Kneads and Cravings: Keebler elf on a shelf

The holidays are coming upon us with a vengeance. If it’s not the shopping, the wrapping, or the postal stampeding, we’re stressing about the food. In my family, I’m a glorified Keebler elf; I handle all of the holiday cookies because I’m the only one that hasn’t tried to chuck the cookie gun against the wall. I’m also a solid baker, given that I’ve been gifting cookies since I was 11 or 12 and haven’t poisoned anyone (yet). I decided to test my baking skills and try a recipe that would replicate my father’s favorite cookie from his childhood bakery.

My father practically inhaled the 50 some-odd Linzer cookies (that I nearly lost my sanity trying to bake; don’t worry I figured out a nifty method that I’ll share with all of you). Evidently the cookies I served up were just as good as the Linzers from his childhood, so now I’ll be adding them to my extensive holiday cookie roster. If you also have a parent that reminisces about bakeries from the Bronx/Yonkers area (or a relative that enjoys almond cookies), try whipping these up for your holiday festivities.  

Linzer Cookies

makes 40-50 cookies

2 ¼ cups flour

2 sticks butter

1 cup sugar

1 egg

½ cup toasted almonds

1 ½ teaspoon almond extract

½ teaspoon salt

parchment paper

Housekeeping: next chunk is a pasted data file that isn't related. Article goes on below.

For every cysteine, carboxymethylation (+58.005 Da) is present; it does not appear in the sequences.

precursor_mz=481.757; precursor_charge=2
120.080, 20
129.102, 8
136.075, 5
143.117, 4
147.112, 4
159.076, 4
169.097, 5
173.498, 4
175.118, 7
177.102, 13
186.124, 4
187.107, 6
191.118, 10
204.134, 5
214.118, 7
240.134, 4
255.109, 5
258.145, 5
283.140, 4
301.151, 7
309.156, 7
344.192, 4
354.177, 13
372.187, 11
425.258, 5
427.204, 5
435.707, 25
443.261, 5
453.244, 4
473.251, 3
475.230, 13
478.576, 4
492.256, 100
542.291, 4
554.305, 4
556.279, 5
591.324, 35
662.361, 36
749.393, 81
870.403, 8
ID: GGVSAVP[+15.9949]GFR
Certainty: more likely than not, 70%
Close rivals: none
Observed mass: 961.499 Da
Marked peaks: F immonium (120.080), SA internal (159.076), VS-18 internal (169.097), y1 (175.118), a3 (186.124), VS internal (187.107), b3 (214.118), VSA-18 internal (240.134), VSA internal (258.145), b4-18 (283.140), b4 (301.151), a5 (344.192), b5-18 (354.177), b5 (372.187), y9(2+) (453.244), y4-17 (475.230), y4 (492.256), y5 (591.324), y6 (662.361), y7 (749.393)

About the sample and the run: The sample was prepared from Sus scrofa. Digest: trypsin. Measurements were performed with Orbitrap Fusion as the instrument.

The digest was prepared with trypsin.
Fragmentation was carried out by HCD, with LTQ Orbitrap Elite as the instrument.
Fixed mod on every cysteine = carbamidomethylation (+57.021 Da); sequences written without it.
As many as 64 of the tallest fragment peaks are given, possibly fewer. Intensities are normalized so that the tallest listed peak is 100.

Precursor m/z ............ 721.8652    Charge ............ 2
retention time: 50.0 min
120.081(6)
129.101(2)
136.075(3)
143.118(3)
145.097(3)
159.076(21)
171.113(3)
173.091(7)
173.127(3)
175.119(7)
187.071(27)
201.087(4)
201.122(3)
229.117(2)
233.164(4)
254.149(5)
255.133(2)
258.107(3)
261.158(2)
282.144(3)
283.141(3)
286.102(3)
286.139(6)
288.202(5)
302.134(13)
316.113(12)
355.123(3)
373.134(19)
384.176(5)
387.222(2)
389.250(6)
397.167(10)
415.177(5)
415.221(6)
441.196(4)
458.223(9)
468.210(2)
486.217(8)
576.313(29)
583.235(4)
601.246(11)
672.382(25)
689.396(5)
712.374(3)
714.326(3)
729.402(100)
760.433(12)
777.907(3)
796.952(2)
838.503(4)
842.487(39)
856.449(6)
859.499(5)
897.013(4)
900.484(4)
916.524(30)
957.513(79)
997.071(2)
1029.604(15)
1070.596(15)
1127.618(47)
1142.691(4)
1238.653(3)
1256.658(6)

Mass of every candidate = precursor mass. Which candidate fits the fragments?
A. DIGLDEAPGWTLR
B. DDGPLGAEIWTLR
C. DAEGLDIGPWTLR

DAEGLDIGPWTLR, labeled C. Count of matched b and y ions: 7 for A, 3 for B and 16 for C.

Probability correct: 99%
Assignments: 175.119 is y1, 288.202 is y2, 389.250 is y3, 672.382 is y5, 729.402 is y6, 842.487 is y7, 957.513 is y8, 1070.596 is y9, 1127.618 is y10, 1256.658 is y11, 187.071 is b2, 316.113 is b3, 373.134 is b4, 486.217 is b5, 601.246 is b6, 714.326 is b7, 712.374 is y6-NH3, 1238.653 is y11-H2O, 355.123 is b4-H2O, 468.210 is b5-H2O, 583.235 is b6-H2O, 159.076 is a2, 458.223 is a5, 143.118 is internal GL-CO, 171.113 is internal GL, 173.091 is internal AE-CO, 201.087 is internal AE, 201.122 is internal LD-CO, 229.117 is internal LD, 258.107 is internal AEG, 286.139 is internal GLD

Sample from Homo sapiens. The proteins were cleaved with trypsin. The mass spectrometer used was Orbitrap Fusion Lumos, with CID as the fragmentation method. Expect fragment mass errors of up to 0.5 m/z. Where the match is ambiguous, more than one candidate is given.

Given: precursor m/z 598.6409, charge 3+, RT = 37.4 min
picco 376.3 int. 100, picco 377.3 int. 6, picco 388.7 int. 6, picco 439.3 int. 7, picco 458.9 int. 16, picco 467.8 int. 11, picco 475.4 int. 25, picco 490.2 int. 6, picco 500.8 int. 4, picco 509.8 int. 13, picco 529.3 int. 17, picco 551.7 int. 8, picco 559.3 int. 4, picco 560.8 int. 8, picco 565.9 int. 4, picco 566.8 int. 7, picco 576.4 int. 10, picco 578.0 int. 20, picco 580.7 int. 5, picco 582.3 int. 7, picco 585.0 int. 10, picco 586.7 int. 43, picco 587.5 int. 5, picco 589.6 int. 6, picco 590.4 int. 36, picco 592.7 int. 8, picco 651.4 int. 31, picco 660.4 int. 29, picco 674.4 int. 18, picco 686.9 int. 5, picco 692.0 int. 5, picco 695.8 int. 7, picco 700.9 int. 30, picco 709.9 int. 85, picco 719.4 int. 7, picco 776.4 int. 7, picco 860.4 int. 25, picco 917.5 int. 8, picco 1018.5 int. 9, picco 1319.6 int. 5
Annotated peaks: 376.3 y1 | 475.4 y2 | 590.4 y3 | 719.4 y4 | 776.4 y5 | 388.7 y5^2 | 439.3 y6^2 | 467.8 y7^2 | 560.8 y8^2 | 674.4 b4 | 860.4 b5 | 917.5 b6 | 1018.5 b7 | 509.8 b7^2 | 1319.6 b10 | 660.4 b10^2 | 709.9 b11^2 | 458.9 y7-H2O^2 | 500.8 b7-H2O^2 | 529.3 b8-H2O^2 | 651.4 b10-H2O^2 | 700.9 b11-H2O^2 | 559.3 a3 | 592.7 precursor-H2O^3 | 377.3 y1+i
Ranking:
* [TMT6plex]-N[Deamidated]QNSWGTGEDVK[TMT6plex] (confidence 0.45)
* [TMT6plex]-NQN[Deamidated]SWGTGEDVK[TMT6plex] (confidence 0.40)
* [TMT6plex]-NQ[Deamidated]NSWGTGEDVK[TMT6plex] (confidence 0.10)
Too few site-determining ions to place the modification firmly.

1 round 2 inch cookie cutter

1 round 1 inch cookie cutter


powdered sugar

jam (raspberry or strawberry)

Preheat the oven to 350 degrees and place the almonds on a pan. Bake the almonds for 10 minutes or until they’re fragrant. Once the almonds cool, grind them into a fine powder and combine with the flour and salt. While the almonds are toasting, beat the sugar, eggs and almond extract together. Gradually stir the dry mix into the wet mix. Once everything has been well mixed, chill the dough for at least an hour (this makes it easier to roll out). Take half the chilled dough and roll it out between two sheets of parchment paper until the the dough is ⅛- inch thick. Use a two-inch cookie cutter and make cuts into the dough (since it is a wet dough don’t lift away the cut cookie) pull away the extra dough and roll it back into a ball and let it chill. Place the parchment paper with the cookies on it on a baking sheet and bake for 9-10 minutes. (The parchment paper is an actual life-saver; I spent at least an hour trying to lift away the cut cookies before realizing it would just be easier to bake them on the parchment paper.) Repeat the process, making sure to cut out a one-inch hole from the center of half of the cookies (for when you put them together). Once all the cookies are baked and cooled, take the cookies with the hole in the center and sprinkle them with powdered sugar. Spread a thin layer of jam on the full cookies, place the sugared cookie on top of them and add a little extra dollop of jam in the center of each hole (to make them pretty) and then they’re all ready to eat.

Chef’s note: You can make your own jam to go with the cookies or you can buy it from the store. If you decide to make your own jam, don’t try to make it the same day as the cookies. It will only bring you frustration and sorrow. Also, it’s much easier to spread cool jam than hot jam on a cookie.